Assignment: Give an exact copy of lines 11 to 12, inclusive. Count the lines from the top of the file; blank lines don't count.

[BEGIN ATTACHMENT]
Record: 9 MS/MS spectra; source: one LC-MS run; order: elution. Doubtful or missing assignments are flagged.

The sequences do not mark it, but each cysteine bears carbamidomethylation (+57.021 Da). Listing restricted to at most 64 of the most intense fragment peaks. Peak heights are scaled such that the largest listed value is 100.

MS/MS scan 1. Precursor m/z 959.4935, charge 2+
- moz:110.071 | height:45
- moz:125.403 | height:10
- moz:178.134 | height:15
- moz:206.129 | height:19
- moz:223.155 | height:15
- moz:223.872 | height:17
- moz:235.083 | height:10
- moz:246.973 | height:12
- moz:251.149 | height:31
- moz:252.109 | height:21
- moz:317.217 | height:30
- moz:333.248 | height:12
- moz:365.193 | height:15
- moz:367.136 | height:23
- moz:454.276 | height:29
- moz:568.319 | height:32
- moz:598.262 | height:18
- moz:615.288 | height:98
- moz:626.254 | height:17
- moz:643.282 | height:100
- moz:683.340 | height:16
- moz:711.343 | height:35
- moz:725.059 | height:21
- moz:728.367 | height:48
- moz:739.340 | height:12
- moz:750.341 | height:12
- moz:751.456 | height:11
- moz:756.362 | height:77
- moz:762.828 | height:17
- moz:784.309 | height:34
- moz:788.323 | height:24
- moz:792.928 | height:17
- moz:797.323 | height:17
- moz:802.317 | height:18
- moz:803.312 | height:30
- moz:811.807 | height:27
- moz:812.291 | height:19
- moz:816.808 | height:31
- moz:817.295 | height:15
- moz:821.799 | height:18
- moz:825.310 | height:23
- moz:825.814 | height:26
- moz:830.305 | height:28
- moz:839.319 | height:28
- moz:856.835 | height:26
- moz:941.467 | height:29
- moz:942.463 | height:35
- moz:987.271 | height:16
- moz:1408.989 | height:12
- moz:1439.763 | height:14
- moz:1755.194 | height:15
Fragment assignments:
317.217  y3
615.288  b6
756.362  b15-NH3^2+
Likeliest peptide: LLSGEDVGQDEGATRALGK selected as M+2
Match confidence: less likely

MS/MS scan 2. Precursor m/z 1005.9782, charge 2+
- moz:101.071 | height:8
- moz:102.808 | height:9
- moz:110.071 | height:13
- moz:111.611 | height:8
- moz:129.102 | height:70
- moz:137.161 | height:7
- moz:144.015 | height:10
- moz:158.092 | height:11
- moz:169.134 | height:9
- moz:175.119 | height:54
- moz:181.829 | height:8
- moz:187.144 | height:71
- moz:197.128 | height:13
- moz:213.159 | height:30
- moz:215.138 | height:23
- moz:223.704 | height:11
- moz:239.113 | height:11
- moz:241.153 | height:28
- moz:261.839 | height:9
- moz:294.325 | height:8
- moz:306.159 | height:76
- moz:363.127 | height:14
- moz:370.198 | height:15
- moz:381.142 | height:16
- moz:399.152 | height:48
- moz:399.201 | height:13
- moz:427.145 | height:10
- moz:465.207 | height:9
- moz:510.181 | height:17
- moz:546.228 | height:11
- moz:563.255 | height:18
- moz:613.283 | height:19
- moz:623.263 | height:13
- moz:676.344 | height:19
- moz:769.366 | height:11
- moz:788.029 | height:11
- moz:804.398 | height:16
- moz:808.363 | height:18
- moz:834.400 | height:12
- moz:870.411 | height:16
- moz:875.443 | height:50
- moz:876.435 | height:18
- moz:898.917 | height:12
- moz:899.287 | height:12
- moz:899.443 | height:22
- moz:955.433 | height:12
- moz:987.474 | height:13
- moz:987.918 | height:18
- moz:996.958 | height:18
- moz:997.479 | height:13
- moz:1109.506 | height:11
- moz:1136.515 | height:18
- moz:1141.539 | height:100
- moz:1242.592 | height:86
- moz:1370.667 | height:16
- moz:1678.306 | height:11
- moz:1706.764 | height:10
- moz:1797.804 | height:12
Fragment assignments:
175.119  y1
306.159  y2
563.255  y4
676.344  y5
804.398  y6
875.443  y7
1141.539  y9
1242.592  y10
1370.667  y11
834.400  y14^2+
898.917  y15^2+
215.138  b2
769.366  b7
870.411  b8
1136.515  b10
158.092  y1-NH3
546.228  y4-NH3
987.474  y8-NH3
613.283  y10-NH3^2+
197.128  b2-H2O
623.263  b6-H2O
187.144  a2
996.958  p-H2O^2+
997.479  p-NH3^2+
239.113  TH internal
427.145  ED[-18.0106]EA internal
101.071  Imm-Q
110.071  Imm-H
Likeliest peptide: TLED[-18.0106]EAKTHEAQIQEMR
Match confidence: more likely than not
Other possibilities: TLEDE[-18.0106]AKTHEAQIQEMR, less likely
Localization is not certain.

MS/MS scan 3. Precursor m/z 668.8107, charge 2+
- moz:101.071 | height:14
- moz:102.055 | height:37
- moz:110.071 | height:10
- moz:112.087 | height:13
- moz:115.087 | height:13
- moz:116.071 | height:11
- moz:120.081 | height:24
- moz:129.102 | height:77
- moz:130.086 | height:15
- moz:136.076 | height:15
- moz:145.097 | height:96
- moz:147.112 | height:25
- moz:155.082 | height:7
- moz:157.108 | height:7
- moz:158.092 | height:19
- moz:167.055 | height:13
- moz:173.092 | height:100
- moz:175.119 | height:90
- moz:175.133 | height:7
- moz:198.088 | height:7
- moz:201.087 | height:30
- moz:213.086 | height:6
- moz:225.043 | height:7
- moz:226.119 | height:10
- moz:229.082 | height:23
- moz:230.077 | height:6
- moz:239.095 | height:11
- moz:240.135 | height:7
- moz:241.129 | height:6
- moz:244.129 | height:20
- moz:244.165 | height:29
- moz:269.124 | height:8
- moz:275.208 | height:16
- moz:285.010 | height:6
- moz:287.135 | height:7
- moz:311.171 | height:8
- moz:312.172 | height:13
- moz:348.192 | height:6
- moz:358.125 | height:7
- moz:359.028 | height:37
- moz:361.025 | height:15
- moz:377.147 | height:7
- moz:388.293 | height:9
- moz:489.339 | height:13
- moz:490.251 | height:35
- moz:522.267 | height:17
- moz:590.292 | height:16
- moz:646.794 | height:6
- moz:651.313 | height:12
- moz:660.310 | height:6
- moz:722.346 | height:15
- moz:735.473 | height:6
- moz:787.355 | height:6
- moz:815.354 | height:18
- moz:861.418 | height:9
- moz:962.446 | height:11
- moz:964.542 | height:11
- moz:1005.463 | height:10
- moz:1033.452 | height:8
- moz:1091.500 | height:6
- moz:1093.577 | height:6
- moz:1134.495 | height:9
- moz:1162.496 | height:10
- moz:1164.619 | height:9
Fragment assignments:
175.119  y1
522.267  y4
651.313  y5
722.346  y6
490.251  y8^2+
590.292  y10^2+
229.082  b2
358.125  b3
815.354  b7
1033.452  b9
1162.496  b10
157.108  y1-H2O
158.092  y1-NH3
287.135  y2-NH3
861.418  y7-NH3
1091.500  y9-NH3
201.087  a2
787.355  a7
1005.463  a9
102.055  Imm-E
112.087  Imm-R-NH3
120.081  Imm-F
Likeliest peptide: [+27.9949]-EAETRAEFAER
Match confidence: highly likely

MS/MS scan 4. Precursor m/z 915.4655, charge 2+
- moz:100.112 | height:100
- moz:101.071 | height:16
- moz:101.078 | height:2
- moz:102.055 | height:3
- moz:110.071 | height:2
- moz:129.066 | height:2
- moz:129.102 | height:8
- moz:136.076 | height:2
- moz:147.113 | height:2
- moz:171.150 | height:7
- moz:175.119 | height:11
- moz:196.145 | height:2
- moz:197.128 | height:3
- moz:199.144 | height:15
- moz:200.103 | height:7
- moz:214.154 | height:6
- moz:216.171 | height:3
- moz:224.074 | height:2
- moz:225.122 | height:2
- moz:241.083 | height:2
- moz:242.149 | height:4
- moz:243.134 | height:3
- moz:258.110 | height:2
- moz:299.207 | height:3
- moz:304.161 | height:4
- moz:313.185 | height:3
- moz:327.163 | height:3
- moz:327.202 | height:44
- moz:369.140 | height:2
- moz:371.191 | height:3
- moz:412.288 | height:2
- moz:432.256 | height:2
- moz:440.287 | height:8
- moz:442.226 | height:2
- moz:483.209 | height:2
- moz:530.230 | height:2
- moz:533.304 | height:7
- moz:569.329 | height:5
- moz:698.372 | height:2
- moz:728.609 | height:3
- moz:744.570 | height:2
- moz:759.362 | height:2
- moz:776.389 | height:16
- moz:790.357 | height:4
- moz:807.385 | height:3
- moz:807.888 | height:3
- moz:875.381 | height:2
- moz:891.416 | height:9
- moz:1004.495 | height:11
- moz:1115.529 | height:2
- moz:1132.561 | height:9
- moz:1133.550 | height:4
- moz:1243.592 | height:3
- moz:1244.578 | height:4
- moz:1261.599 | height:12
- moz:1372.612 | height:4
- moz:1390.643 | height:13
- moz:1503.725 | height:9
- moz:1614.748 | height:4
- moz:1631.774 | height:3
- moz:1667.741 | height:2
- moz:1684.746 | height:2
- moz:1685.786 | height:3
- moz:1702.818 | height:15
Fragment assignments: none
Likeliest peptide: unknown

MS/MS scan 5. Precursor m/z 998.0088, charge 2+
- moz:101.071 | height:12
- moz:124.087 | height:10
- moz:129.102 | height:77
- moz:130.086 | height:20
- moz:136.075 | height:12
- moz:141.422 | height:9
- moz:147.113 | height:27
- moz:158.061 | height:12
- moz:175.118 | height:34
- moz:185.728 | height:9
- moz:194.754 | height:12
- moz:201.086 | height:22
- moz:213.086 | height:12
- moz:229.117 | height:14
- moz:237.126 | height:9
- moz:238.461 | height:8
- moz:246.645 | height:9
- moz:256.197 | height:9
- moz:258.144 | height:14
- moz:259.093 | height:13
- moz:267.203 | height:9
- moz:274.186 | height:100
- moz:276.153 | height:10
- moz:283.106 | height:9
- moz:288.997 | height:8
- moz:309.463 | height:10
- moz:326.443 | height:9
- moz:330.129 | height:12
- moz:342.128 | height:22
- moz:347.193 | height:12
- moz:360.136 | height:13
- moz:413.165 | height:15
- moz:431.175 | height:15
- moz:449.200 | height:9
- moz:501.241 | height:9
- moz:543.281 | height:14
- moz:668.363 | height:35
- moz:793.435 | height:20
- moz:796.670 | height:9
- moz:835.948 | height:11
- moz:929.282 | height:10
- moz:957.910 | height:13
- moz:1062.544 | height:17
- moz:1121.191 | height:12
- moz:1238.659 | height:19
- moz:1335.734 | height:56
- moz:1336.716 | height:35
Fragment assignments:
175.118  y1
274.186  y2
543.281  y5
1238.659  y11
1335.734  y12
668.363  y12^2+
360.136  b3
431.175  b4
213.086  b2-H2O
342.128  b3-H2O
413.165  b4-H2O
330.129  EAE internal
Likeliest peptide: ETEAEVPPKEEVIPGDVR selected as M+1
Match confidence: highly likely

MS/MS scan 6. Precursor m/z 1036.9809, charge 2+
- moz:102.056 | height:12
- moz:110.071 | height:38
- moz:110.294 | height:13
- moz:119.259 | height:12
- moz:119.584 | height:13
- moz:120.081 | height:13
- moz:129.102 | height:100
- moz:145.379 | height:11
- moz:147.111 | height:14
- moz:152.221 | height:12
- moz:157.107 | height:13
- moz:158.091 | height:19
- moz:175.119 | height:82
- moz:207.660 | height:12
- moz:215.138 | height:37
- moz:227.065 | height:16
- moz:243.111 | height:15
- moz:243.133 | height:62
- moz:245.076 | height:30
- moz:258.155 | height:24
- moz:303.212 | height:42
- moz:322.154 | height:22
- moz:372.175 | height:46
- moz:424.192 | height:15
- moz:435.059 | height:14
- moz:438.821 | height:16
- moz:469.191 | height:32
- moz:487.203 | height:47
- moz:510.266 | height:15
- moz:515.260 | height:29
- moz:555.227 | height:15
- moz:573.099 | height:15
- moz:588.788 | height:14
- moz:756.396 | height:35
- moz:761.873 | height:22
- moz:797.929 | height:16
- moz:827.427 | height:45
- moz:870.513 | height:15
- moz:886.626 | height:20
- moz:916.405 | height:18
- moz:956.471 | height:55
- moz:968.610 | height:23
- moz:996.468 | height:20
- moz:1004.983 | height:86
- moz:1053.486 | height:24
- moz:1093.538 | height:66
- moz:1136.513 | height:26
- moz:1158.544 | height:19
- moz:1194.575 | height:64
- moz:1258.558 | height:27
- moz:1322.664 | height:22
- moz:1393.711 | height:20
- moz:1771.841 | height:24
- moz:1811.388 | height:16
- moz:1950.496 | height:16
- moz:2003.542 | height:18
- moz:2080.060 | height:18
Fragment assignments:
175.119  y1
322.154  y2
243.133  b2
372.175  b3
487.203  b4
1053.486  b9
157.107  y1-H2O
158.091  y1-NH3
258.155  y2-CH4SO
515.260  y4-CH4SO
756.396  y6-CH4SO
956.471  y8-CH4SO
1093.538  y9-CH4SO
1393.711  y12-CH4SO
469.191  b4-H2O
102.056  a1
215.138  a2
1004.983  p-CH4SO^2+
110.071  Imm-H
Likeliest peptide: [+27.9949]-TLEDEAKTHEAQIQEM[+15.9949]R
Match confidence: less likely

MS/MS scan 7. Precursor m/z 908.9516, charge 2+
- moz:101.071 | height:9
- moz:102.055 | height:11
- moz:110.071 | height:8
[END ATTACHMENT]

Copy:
- moz:246.973 | height:12
- moz:251.149 | height:31